Camp in California closed for the whole summer because of the swastika on the old building
A California summer camp tucked away in a wooded corner of Silicon Valley has closed abruptly after several employees quit due to controversy surrounding a swastika-like symbol on one of the buildings. Writes about it SF Gate.
The sudden closure of the Hidden Villa in Los Altos has affected about 900 children who planned to visit the camp in the coming months.
“Over the weekend, 4 camp staff members, including the director, submitted their resignations,” wrote Chairman Peter Hartzell and Acting CEO Philip Arka. “The loss of these key employees has led to the heartbreaking decision that we will not be able to responsibly provide a safe summer camp experience.”
Camp director Philip James said he had made the decision to leave "due to the organization's inability to address structural and institutional racism." The turning point for him and others was the camp's inability to quickly remove the swastika-like image from the outside of the Duvenet House, a historic campsite home that can be rented for events such as dinner rehearsals and corporate outings.
The house was built in 1929 for Frank and Josephine Duveneck, and in 1945 Josephine reportedly opened the first multinational summer camp in the United States.
The camp administration explained in their letter that the house had three tiles, each about 12 inches by 12 inches, with Buddhist swastikas and a lotus embedded in them. When the house was built, this symbol was considered good luck, but by the 1930s, it was redesigned by the Nazis. It is worth noting that the symbol used by the Nazis is somewhat different. In the Nazi swastika, the ends of the symbol are turned to the right, while in the tiles on the house they are turned to the left, and they have additional stripes.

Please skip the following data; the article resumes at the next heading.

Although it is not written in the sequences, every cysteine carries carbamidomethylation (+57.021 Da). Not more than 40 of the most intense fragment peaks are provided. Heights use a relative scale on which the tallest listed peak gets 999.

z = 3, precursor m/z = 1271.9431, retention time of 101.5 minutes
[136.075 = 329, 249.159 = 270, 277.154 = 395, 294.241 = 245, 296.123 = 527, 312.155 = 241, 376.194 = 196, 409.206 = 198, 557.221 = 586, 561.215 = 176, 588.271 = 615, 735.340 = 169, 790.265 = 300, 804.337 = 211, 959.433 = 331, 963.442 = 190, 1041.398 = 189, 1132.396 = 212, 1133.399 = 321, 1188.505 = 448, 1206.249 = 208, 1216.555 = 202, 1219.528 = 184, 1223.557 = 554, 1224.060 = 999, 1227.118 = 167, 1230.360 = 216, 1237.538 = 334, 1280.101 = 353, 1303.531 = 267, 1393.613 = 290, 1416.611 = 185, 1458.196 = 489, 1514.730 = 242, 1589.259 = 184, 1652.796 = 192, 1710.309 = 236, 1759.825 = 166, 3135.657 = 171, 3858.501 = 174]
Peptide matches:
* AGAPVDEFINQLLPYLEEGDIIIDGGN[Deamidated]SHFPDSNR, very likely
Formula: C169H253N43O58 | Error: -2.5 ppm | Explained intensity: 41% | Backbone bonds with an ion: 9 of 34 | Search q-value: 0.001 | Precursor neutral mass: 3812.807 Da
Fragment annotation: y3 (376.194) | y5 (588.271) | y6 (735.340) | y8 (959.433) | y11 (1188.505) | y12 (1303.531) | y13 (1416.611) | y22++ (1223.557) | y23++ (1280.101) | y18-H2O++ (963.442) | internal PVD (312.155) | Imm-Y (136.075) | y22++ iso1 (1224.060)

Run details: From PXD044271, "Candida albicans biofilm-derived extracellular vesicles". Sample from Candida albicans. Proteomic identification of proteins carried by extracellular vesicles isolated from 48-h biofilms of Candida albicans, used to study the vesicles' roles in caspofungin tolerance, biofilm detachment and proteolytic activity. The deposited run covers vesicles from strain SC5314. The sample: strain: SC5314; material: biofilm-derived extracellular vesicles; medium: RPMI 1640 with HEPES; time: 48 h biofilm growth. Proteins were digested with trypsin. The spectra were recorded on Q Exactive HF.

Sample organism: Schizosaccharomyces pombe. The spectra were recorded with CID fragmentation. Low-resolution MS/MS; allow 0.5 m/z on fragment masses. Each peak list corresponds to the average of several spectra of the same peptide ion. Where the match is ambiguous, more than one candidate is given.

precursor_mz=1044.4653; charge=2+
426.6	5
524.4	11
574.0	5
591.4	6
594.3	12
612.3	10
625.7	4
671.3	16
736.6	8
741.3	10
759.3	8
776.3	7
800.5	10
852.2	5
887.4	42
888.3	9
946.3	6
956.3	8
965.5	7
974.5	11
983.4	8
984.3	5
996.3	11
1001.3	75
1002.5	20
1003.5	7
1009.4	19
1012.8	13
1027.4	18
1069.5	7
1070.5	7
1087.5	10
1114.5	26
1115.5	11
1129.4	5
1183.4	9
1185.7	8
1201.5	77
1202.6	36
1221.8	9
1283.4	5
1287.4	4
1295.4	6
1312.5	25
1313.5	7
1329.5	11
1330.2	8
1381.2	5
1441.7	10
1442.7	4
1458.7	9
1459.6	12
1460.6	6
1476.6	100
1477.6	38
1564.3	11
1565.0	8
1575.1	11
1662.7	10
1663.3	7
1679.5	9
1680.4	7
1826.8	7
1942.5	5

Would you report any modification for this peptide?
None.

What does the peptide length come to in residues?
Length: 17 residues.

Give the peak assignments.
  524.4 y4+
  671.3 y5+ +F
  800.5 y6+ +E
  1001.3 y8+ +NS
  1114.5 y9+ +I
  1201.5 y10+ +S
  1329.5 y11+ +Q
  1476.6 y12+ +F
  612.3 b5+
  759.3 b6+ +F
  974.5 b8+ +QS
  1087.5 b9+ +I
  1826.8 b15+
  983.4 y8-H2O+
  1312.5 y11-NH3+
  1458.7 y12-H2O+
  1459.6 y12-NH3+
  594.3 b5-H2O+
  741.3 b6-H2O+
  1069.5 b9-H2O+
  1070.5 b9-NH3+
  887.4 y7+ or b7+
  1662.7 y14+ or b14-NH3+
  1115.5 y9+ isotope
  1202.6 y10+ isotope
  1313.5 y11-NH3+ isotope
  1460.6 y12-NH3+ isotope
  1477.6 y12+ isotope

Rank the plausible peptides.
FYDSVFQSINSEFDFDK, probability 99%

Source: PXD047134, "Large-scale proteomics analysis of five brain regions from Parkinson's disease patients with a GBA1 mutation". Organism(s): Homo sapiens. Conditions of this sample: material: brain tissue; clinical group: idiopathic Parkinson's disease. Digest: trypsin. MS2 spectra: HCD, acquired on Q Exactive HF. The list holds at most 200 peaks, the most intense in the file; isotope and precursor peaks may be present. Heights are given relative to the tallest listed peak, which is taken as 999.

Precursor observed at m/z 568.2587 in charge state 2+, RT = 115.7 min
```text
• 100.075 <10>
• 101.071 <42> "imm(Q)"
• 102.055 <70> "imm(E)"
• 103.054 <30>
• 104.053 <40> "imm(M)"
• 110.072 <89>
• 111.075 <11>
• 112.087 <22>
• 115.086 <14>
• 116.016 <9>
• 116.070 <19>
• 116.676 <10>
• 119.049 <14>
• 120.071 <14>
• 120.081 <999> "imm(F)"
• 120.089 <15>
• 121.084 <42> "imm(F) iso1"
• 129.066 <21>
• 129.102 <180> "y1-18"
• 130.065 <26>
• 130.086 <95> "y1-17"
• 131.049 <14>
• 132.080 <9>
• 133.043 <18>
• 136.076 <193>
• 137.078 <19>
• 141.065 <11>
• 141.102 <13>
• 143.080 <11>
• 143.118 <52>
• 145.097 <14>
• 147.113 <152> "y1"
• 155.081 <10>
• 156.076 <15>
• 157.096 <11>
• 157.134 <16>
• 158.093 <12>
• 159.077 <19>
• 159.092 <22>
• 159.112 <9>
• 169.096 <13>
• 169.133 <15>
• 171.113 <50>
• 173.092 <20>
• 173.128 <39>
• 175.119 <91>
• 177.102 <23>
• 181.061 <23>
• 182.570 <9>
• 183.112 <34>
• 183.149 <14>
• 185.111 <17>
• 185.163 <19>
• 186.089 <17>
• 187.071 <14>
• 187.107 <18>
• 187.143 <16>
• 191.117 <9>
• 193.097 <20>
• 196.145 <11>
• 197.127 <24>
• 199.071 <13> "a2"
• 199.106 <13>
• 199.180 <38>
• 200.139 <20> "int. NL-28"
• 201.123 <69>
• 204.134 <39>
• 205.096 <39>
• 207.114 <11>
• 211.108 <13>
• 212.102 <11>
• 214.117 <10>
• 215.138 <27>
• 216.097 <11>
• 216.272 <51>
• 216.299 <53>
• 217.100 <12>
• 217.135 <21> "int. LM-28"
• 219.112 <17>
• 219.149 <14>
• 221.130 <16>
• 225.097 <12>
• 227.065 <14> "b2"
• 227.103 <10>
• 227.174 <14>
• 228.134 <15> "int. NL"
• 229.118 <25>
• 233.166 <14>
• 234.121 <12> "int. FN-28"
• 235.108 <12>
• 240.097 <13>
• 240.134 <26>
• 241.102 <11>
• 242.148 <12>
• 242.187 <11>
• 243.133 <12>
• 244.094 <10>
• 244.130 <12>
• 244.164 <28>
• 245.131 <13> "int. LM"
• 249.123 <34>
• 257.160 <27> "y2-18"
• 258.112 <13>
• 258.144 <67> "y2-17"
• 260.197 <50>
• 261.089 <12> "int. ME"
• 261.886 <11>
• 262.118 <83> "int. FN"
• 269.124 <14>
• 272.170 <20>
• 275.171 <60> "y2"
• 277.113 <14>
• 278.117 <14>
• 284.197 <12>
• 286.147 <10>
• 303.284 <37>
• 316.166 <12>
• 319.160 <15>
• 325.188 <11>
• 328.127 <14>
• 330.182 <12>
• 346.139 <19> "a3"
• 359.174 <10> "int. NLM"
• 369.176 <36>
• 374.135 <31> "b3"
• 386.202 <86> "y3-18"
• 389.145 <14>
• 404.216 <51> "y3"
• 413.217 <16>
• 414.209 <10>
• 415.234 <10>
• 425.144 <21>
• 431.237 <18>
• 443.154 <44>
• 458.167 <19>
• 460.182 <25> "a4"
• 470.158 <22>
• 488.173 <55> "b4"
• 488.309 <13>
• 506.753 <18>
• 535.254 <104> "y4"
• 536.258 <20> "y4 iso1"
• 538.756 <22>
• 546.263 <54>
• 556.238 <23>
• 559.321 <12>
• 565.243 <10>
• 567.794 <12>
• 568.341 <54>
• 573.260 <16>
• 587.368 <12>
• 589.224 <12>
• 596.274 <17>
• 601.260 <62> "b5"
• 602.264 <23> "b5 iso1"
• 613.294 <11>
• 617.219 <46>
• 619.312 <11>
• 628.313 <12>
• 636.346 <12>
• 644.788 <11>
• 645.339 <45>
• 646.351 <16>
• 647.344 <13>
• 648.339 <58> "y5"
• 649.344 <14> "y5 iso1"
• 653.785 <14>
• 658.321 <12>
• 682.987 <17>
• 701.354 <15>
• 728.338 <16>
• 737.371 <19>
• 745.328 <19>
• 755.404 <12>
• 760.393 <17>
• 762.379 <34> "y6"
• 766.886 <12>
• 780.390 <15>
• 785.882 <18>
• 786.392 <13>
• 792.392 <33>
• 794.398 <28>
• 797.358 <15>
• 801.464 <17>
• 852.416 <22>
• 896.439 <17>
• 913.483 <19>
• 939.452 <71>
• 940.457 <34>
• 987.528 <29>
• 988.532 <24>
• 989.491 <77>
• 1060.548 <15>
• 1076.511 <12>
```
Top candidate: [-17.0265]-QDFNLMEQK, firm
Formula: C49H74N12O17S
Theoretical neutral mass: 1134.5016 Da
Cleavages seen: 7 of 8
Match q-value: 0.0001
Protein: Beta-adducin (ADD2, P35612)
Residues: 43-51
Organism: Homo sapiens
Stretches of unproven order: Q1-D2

“These tiles were purchased by Frank and Josephine Duveneck on their honeymoon in 1913 while traveling through Asia,” Hidden Villa said. “Public attention was brought to the fact that Buddhist symbols were perceived differently, and some people caused damage to the structure due to their presence on the building.”
The organization said it went through a process of discussion with staff and the board to resolve the controversy surrounding the symbol. After discussion, the tiles were removed on June 7th.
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“The resignation of our team has left us with a difficult decision to make regarding the camp,” the organization said. "It also highlights the need for the organization to continue to pause, reflect and develop action plans to address issues of racial justice."
James said the process became "so complicated" for him and other employees that they quit before the tile was removed.
Even prior to this, the camp had struggled to recruit a full staff and had previously canceled kindergartens and day camps for fifth and sixth grades due to lack of staff.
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